Cancer is a disease that’s deeply rooted in our genes and there are more than 200 different types of cancer. Even among people with the same cancer, no two tumors or diagnoses are exactly alike.
In 2022, the QEII became home to a new, state-of-the-art genetic sequencing machine – the Illumina NextSeq 2000 system – that analyzes the genes of thousands of tumour samples each year. This technology helps identify the most targeted and effective treatments for cancer patients based on their tumour genetic makeup and unique cancer type.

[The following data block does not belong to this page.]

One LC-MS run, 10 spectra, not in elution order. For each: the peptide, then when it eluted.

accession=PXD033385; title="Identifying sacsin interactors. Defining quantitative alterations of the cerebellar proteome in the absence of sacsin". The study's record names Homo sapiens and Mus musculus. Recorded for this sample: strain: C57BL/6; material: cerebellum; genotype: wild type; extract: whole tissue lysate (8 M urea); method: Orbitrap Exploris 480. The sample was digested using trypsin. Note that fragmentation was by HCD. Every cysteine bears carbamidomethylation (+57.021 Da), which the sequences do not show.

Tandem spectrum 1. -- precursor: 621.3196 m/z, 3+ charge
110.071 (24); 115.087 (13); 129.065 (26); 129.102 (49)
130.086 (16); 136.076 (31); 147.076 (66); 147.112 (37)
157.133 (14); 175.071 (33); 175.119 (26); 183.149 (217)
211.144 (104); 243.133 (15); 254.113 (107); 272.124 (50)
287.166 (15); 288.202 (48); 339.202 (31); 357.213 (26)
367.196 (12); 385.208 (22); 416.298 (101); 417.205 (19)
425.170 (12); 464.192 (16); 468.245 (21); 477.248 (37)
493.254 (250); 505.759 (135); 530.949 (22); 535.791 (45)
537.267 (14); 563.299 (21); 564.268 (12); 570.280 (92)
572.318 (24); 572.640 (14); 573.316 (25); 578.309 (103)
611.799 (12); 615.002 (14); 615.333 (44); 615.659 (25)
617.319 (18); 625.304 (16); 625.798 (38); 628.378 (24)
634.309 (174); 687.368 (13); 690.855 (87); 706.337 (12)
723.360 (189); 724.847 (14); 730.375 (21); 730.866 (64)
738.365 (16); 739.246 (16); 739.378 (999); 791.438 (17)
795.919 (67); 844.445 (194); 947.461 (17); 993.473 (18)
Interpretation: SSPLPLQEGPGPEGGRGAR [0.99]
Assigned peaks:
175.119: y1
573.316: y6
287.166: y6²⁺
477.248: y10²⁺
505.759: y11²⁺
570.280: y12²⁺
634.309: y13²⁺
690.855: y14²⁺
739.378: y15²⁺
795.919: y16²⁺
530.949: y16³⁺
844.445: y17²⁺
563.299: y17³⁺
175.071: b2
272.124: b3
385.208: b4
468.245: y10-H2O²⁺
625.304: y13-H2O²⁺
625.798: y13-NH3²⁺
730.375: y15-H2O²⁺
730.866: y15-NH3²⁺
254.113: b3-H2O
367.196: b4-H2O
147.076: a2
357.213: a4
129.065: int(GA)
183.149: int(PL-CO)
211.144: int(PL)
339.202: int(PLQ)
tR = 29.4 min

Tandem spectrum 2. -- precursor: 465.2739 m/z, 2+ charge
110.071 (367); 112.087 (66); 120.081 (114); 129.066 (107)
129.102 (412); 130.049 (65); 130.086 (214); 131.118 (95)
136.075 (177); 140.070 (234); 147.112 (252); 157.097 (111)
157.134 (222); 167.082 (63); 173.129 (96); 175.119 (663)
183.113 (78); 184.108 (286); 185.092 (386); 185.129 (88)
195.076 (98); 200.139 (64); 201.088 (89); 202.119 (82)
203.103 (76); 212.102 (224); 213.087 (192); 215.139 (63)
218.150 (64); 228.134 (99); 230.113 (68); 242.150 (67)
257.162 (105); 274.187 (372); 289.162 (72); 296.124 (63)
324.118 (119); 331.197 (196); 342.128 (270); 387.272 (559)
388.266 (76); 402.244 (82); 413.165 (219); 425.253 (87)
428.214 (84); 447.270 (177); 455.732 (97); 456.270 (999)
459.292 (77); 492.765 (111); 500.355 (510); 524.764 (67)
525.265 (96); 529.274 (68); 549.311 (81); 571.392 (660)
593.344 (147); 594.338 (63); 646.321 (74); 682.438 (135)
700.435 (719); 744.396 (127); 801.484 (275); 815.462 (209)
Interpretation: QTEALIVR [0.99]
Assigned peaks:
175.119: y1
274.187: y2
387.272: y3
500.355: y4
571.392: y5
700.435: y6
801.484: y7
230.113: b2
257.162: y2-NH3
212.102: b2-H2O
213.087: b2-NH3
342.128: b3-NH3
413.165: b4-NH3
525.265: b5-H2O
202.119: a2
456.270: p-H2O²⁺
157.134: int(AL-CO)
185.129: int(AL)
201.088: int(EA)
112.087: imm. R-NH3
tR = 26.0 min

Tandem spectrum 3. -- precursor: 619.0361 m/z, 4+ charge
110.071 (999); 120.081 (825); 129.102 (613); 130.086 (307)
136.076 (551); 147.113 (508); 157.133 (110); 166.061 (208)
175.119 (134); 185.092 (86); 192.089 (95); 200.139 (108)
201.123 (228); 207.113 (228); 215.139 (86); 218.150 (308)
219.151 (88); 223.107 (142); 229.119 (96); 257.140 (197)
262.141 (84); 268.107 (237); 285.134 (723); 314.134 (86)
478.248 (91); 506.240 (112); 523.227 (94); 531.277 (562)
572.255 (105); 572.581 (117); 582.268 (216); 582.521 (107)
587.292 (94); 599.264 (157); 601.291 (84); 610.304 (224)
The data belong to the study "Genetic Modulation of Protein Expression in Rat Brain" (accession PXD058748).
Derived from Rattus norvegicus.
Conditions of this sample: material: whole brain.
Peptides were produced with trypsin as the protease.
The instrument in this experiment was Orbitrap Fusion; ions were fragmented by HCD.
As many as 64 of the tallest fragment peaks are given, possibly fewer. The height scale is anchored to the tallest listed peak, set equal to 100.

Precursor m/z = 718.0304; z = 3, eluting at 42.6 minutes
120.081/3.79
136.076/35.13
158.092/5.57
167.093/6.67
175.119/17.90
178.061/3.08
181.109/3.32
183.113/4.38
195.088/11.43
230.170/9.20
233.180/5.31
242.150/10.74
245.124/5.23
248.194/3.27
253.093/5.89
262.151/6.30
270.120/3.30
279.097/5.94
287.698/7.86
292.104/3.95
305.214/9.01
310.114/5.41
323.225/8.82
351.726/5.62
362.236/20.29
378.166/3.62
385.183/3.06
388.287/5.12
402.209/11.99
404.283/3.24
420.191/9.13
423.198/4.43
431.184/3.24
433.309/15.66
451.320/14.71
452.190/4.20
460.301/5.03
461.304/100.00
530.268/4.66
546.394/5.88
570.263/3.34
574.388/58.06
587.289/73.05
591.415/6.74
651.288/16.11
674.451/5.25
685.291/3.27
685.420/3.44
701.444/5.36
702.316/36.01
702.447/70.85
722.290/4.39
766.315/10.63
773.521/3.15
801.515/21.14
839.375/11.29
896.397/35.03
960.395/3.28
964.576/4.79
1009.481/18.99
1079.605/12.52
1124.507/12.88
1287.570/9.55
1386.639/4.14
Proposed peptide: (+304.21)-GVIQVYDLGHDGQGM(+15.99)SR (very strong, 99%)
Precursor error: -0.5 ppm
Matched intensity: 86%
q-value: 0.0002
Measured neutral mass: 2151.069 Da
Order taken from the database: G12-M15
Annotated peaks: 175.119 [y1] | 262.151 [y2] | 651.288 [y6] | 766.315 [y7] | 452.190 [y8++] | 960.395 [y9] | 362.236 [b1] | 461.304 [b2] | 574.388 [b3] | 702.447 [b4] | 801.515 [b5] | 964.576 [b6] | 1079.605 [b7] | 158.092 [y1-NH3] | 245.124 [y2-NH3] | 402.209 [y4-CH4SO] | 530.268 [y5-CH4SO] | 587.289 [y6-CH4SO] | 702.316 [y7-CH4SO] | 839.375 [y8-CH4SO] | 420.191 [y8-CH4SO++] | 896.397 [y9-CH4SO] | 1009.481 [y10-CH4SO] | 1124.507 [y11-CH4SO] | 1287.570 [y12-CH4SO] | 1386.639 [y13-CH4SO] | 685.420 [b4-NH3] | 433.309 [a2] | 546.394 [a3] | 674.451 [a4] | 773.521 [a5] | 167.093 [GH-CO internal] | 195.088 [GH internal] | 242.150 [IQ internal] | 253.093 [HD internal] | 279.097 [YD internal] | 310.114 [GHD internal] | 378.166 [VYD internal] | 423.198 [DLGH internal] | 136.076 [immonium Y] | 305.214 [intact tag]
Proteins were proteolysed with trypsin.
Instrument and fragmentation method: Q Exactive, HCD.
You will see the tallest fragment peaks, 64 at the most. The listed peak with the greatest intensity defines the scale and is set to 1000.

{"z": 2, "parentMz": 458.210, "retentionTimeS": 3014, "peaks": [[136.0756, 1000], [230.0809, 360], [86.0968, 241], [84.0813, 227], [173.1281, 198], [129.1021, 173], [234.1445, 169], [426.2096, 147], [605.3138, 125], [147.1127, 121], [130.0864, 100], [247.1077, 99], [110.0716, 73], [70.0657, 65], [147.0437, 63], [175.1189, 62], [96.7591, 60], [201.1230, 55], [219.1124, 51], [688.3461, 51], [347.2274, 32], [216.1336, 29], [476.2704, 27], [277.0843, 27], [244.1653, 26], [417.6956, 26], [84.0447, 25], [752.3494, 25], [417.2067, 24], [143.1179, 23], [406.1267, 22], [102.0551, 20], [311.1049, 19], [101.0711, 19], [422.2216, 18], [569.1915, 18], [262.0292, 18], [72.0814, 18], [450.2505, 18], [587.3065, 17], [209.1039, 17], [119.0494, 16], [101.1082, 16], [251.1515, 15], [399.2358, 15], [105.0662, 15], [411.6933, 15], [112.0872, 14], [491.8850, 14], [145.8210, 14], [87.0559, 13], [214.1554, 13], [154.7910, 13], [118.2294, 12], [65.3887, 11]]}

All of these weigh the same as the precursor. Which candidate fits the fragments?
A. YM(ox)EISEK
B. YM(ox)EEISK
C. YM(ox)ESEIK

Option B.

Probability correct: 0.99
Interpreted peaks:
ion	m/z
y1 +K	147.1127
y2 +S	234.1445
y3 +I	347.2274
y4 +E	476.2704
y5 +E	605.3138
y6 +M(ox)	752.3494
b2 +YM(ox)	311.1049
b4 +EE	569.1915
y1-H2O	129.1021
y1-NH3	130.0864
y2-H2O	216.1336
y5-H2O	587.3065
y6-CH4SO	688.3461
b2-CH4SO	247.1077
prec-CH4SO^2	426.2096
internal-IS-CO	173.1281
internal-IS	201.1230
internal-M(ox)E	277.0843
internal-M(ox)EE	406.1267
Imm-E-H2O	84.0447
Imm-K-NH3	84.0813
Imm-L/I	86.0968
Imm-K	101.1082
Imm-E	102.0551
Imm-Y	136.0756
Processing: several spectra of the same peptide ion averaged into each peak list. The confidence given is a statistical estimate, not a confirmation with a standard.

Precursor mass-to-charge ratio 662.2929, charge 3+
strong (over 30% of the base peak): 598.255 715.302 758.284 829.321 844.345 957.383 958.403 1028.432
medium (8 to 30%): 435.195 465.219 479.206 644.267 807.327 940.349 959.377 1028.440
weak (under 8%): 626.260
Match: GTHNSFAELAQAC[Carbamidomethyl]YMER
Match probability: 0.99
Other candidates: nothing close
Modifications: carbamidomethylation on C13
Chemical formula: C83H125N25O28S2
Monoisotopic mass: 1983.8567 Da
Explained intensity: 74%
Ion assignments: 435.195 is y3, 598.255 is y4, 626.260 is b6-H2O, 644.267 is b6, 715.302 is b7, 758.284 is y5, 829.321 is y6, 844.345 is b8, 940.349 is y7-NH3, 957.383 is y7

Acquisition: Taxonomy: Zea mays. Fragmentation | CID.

With over 25,000 genes in each cell of our bodies, each individual make-up is unique. The sequencing machine scans the genes – similar to reading an instruction manual – and identifies the cancer-causing mutations. This informs how an individual’s cancer might progress and the treatment it may best respond to. This information will save lives.
Better outcomes, fewer side effects, access to a new therapy or clinical trial are all benefits this technology brings to patients, here at home. It can even spare patients from unnecessary treatments, if care teams know their cancer won’t respond. This is particularly important for those facing late-stage cancers.